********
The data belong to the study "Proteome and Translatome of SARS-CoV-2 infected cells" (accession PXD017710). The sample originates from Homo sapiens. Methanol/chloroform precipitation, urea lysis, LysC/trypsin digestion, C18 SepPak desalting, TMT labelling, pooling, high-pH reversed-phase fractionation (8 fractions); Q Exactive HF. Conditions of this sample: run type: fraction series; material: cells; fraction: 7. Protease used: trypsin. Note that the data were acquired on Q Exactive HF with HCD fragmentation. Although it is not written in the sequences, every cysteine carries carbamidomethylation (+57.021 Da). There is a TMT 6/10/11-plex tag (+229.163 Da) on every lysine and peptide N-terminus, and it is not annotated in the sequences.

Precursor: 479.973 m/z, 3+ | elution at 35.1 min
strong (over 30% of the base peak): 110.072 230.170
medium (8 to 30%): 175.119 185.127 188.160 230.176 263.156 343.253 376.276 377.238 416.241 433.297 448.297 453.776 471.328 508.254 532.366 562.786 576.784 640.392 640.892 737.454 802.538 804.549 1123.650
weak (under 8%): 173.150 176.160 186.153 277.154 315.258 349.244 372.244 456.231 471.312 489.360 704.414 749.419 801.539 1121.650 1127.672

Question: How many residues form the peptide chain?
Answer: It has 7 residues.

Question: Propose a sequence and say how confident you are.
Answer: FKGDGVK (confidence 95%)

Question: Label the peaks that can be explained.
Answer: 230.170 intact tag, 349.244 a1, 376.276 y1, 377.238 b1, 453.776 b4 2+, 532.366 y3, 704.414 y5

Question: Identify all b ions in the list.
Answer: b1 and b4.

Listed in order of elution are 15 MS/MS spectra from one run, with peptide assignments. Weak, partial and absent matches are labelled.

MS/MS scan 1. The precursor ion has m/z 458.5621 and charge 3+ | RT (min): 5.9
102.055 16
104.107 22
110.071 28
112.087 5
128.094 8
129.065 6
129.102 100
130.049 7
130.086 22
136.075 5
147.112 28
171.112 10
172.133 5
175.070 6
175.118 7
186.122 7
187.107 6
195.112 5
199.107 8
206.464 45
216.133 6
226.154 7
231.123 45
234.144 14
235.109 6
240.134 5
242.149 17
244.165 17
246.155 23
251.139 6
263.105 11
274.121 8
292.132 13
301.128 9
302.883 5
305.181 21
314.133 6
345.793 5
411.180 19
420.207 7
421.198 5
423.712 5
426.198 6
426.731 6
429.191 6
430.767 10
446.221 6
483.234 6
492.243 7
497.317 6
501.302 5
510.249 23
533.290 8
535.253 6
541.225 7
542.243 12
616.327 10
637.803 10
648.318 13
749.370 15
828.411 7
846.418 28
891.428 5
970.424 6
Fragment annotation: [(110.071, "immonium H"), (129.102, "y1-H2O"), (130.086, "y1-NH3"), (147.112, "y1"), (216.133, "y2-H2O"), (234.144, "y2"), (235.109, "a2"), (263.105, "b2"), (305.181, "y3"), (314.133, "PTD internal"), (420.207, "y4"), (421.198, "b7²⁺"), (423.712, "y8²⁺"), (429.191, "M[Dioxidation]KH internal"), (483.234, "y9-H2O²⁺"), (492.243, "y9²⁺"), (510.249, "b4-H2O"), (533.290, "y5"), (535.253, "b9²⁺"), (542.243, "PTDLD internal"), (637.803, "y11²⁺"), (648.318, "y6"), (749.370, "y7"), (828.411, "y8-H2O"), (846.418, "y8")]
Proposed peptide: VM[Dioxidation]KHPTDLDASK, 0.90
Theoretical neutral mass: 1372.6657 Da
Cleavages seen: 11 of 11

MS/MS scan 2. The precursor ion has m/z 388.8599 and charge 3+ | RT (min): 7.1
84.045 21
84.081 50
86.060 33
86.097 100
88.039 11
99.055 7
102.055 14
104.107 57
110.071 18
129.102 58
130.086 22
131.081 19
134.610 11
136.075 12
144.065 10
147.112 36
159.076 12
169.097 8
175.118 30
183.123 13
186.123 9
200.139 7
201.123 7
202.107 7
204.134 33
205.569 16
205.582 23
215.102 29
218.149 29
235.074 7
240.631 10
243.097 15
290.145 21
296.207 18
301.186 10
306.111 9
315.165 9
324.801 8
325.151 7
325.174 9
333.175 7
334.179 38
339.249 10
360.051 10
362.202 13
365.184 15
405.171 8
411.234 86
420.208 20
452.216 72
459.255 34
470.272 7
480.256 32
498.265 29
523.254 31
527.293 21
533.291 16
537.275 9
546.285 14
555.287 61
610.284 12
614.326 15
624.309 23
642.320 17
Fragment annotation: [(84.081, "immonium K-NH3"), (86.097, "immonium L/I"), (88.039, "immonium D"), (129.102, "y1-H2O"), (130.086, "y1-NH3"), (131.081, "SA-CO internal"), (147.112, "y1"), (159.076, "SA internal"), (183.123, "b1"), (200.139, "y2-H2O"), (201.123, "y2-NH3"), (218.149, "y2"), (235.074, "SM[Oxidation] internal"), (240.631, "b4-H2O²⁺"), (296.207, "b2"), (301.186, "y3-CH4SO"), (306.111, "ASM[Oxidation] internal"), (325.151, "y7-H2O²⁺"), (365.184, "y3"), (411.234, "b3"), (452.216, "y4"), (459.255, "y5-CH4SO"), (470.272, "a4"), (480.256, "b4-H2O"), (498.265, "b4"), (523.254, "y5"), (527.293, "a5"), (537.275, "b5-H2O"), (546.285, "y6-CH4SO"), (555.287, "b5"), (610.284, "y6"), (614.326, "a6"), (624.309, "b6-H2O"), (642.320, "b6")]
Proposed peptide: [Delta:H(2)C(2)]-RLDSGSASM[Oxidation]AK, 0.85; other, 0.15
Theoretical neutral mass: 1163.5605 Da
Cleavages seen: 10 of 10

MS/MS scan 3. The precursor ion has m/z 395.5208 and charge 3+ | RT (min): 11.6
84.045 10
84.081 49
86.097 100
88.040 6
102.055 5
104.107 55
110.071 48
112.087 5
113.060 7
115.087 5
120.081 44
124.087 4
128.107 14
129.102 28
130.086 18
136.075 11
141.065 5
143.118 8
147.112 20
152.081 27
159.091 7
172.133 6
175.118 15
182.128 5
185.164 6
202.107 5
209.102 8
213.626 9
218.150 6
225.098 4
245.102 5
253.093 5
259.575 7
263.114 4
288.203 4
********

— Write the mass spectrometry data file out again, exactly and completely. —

The data belong to the study "Proteome and Translatome of SARS-CoV-2 infected cells" (accession PXD017710). The sample originates from Homo sapiens. Methanol/chloroform precipitation, urea lysis, LysC/trypsin digestion, C18 SepPak desalting, TMT labelling, pooling, high-pH reversed-phase fractionation (8 fractions); Q Exactive HF. Conditions of this sample: run type: fraction series; material: cells; fraction: 7. Protease used: trypsin. Note that the data were acquired on Q Exactive HF with HCD fragmentation. Although it is not written in the sequences, every cysteine carries carbamidomethylation (+57.021 Da). There is a TMT 6/10/11-plex tag (+229.163 Da) on every lysine and peptide N-terminus, and it is not annotated in the sequences.

Precursor: 479.973 m/z, 3+ | elution at 35.1 min
strong (over 30% of the base peak): 110.072 230.170
medium (8 to 30%): 175.119 185.127 188.160 230.176 263.156 343.253 376.276 377.238 416.241 433.297 448.297 453.776 471.328 508.254 532.366 562.786 576.784 640.392 640.892 737.454 802.538 804.549 1123.650
weak (under 8%): 173.150 176.160 186.153 277.154 315.258 349.244 372.244 456.231 471.312 489.360 704.414 749.419 801.539 1121.650 1127.672

Question: How many residues form the peptide chain?
Answer: It has 7 residues.

Question: Propose a sequence and say how confident you are.
Answer: FKGDGVK (confidence 95%)

Question: Label the peaks that can be explained.
Answer: 230.170 intact tag, 349.244 a1, 376.276 y1, 377.238 b1, 453.776 b4 2+, 532.366 y3, 704.414 y5

Question: Identify all b ions in the list.
Answer: b1 and b4.

Listed in order of elution are 15 MS/MS spectra from one run, with peptide assignments. Weak, partial and absent matches are labelled.

MS/MS scan 1. The precursor ion has m/z 458.5621 and charge 3+ | RT (min): 5.9
102.055 16
104.107 22
110.071 28
112.087 5
128.094 8
129.065 6
129.102 100
130.049 7
130.086 22
136.075 5
147.112 28
171.112 10
172.133 5
175.070 6
175.118 7
186.122 7
187.107 6
195.112 5
199.107 8
206.464 45
216.133 6
226.154 7
231.123 45
234.144 14
235.109 6
240.134 5
242.149 17
244.165 17
246.155 23
251.139 6
263.105 11
274.121 8
292.132 13
301.128 9
302.883 5
305.181 21
314.133 6
345.793 5
411.180 19
420.207 7
421.198 5
423.712 5
426.198 6
426.731 6
429.191 6
430.767 10
446.221 6
483.234 6
492.243 7
497.317 6
501.302 5
510.249 23
533.290 8
535.253 6
541.225 7
542.243 12
616.327 10
637.803 10
648.318 13
749.370 15
828.411 7
846.418 28
891.428 5
970.424 6
Fragment annotation: [(110.071, "immonium H"), (129.102, "y1-H2O"), (130.086, "y1-NH3"), (147.112, "y1"), (216.133, "y2-H2O"), (234.144, "y2"), (235.109, "a2"), (263.105, "b2"), (305.181, "y3"), (314.133, "PTD internal"), (420.207, "y4"), (421.198, "b7²⁺"), (423.712, "y8²⁺"), (429.191, "M[Dioxidation]KH internal"), (483.234, "y9-H2O²⁺"), (492.243, "y9²⁺"), (510.249, "b4-H2O"), (533.290, "y5"), (535.253, "b9²⁺"), (542.243, "PTDLD internal"), (637.803, "y11²⁺"), (648.318, "y6"), (749.370, "y7"), (828.411, "y8-H2O"), (846.418, "y8")]
Proposed peptide: VM[Dioxidation]KHPTDLDASK, 0.90
Theoretical neutral mass: 1372.6657 Da
Cleavages seen: 11 of 11

MS/MS scan 2. The precursor ion has m/z 388.8599 and charge 3+ | RT (min): 7.1
84.045 21
84.081 50
86.060 33
86.097 100
88.039 11
99.055 7
102.055 14
104.107 57
110.071 18
129.102 58
130.086 22
131.081 19
134.610 11
136.075 12
144.065 10
147.112 36
159.076 12
169.097 8
175.118 30
183.123 13
186.123 9
200.139 7
201.123 7
202.107 7
204.134 33
205.569 16
205.582 23
215.102 29
218.149 29
235.074 7
240.631 10
243.097 15
290.145 21
296.207 18
301.186 10
306.111 9
315.165 9
324.801 8
325.151 7
325.174 9
333.175 7
334.179 38
339.249 10
360.051 10
362.202 13
365.184 15
405.171 8
411.234 86
420.208 20
452.216 72
459.255 34
470.272 7
480.256 32
498.265 29
523.254 31
527.293 21
533.291 16
537.275 9
546.285 14
555.287 61
610.284 12
614.326 15
624.309 23
642.320 17
Fragment annotation: [(84.081, "immonium K-NH3"), (86.097, "immonium L/I"), (88.039, "immonium D"), (129.102, "y1-H2O"), (130.086, "y1-NH3"), (131.081, "SA-CO internal"), (147.112, "y1"), (159.076, "SA internal"), (183.123, "b1"), (200.139, "y2-H2O"), (201.123, "y2-NH3"), (218.149, "y2"), (235.074, "SM[Oxidation] internal"), (240.631, "b4-H2O²⁺"), (296.207, "b2"), (301.186, "y3-CH4SO"), (306.111, "ASM[Oxidation] internal"), (325.151, "y7-H2O²⁺"), (365.184, "y3"), (411.234, "b3"), (452.216, "y4"), (459.255, "y5-CH4SO"), (470.272, "a4"), (480.256, "b4-H2O"), (498.265, "b4"), (523.254, "y5"), (527.293, "a5"), (537.275, "b5-H2O"), (546.285, "y6-CH4SO"), (555.287, "b5"), (610.284, "y6"), (614.326, "a6"), (624.309, "b6-H2O"), (642.320, "b6")]
Proposed peptide: [Delta:H(2)C(2)]-RLDSGSASM[Oxidation]AK, 0.85; other, 0.15
Theoretical neutral mass: 1163.5605 Da
Cleavages seen: 10 of 10

MS/MS scan 3. The precursor ion has m/z 395.5208 and charge 3+ | RT (min): 11.6
84.045 10
84.081 49
86.097 100
88.040 6
102.055 5
104.107 55
110.071 48
112.087 5
113.060 7
115.087 5
120.081 44
124.087 4
128.107 14
129.102 28
130.086 18
136.075 11
141.065 5
143.118 8
147.112 20
152.081 27
159.091 7
172.133 6
175.118 15
182.128 5
185.164 6
202.107 5
209.102 8
213.626 9
218.150 6
225.098 4
245.102 5
253.093 5
259.575 7
263.114 4
288.203 4